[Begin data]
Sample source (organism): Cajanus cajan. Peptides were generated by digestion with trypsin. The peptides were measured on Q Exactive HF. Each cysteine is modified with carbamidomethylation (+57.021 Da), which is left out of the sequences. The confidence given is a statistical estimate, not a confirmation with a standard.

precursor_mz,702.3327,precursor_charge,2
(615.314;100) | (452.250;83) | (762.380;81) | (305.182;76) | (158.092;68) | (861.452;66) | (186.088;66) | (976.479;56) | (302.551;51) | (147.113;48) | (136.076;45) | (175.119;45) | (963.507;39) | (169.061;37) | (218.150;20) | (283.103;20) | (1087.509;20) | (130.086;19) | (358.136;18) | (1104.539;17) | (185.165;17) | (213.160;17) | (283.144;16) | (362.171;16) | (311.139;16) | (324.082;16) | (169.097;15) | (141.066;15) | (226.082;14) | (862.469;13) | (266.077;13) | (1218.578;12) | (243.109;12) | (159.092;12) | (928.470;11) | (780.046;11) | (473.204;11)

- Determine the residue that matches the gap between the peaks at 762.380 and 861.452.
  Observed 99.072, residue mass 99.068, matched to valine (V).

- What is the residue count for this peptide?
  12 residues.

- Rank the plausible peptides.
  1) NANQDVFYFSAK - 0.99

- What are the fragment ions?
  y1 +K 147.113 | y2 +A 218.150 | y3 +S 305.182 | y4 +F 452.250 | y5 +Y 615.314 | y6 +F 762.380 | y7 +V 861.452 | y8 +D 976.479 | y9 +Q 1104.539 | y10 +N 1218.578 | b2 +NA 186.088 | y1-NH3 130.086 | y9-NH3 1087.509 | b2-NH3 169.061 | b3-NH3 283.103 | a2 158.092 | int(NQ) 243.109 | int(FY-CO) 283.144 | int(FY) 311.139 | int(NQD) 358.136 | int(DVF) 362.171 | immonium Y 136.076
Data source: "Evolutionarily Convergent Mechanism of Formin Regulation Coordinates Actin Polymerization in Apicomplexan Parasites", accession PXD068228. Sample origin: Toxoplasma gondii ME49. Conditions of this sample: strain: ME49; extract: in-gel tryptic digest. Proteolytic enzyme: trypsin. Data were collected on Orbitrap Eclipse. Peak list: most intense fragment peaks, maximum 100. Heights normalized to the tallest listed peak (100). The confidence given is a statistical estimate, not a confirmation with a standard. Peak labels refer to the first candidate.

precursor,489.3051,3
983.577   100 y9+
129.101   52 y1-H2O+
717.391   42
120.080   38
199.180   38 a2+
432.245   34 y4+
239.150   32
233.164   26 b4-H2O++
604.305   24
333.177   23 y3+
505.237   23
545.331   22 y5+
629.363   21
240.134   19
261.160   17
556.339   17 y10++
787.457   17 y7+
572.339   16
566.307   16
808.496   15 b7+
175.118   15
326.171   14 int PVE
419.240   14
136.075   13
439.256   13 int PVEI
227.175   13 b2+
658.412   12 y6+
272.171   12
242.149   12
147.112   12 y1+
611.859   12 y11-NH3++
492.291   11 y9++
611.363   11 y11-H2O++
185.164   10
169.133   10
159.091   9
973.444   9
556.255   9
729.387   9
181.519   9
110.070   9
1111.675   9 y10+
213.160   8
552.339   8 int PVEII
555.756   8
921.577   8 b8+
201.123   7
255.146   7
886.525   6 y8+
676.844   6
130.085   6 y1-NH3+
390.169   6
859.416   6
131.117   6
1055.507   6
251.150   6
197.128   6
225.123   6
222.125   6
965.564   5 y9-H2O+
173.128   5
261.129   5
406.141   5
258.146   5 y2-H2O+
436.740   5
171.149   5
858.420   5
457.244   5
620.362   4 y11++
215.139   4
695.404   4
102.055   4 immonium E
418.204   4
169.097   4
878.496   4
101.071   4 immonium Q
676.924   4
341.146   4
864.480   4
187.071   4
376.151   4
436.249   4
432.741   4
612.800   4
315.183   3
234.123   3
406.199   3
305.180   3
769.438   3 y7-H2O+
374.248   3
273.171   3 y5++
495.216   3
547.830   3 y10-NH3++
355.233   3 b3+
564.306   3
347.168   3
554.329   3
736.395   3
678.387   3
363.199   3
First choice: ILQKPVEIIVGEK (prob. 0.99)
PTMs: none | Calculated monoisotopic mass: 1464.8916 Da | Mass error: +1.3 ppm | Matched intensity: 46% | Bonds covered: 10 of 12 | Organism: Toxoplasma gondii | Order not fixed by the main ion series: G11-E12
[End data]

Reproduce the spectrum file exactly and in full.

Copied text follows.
Sample source (organism): Cajanus cajan. Peptides were generated by digestion with trypsin. The peptides were measured on Q Exactive HF. Each cysteine is modified with carbamidomethylation (+57.021 Da), which is left out of the sequences. The confidence given is a statistical estimate, not a confirmation with a standard.

precursor_mz,702.3327,precursor_charge,2
(615.314;100) | (452.250;83) | (762.380;81) | (305.182;76) | (158.092;68) | (861.452;66) | (186.088;66) | (976.479;56) | (302.551;51) | (147.113;48) | (136.076;45) | (175.119;45) | (963.507;39) | (169.061;37) | (218.150;20) | (283.103;20) | (1087.509;20) | (130.086;19) | (358.136;18) | (1104.539;17) | (185.165;17) | (213.160;17) | (283.144;16) | (362.171;16) | (311.139;16) | (324.082;16) | (169.097;15) | (141.066;15) | (226.082;14) | (862.469;13) | (266.077;13) | (1218.578;12) | (243.109;12) | (159.092;12) | (928.470;11) | (780.046;11) | (473.204;11)

- Determine the residue that matches the gap between the peaks at 762.380 and 861.452.
  Observed 99.072, residue mass 99.068, matched to valine (V).

- What is the residue count for this peptide?
  12 residues.

- Rank the plausible peptides.
  1) NANQDVFYFSAK - 0.99

- What are the fragment ions?
  y1 +K 147.113 | y2 +A 218.150 | y3 +S 305.182 | y4 +F 452.250 | y5 +Y 615.314 | y6 +F 762.380 | y7 +V 861.452 | y8 +D 976.479 | y9 +Q 1104.539 | y10 +N 1218.578 | b2 +NA 186.088 | y1-NH3 130.086 | y9-NH3 1087.509 | b2-NH3 169.061 | b3-NH3 283.103 | a2 158.092 | int(NQ) 243.109 | int(FY-CO) 283.144 | int(FY) 311.139 | int(NQD) 358.136 | int(DVF) 362.171 | immonium Y 136.076
Data source: "Evolutionarily Convergent Mechanism of Formin Regulation Coordinates Actin Polymerization in Apicomplexan Parasites", accession PXD068228. Sample origin: Toxoplasma gondii ME49. Conditions of this sample: strain: ME49; extract: in-gel tryptic digest. Proteolytic enzyme: trypsin. Data were collected on Orbitrap Eclipse. Peak list: most intense fragment peaks, maximum 100. Heights normalized to the tallest listed peak (100). The confidence given is a statistical estimate, not a confirmation with a standard. Peak labels refer to the first candidate.

precursor,489.3051,3
983.577   100 y9+
129.101   52 y1-H2O+
717.391   42
120.080   38
199.180   38 a2+
432.245   34 y4+
239.150   32
233.164   26 b4-H2O++
604.305   24
333.177   23 y3+
505.237   23
545.331   22 y5+
629.363   21
240.134   19
261.160   17
556.339   17 y10++
787.457   17 y7+
572.339   16
566.307   16
808.496   15 b7+
175.118   15
326.171   14 int PVE
419.240   14
136.075   13
439.256   13 int PVEI
227.175   13 b2+
658.412   12 y6+
272.171   12
242.149   12
147.112   12 y1+
611.859   12 y11-NH3++
492.291   11 y9++
611.363   11 y11-H2O++
185.164   10
169.133   10
159.091   9
973.444   9
556.255   9
729.387   9
181.519   9
110.070   9
1111.675   9 y10+
213.160   8
552.339   8 int PVEII
555.756   8
921.577   8 b8+
201.123   7
255.146   7
886.525   6 y8+
676.844   6
130.085   6 y1-NH3+
390.169   6
859.416   6
131.117   6
1055.507   6
251.150   6
197.128   6
225.123   6
222.125   6
965.564   5 y9-H2O+
173.128   5
261.129   5
406.141   5
258.146   5 y2-H2O+
436.740   5
171.149   5
858.420   5
457.244   5
620.362   4 y11++
215.139   4
695.404   4
102.055   4 immonium E
418.204   4
169.097   4
878.496   4
101.071   4 immonium Q
676.924   4
341.146   4
864.480   4
187.071   4
376.151   4
436.249   4
432.741   4
612.800   4
315.183   3
234.123   3
406.199   3
305.180   3
769.438   3 y7-H2O+
374.248   3
273.171   3 y5++
495.216   3
547.830   3 y10-NH3++
355.233   3 b3+
564.306   3
347.168   3
554.329   3
736.395   3
678.387   3
363.199   3
First choice: ILQKPVEIIVGEK (prob. 0.99)
PTMs: none | Calculated monoisotopic mass: 1464.8916 Da | Mass error: +1.3 ppm | Matched intensity: 46% | Bonds covered: 10 of 12 | Organism: Toxoplasma gondii | Order not fixed by the main ion series: G11-E12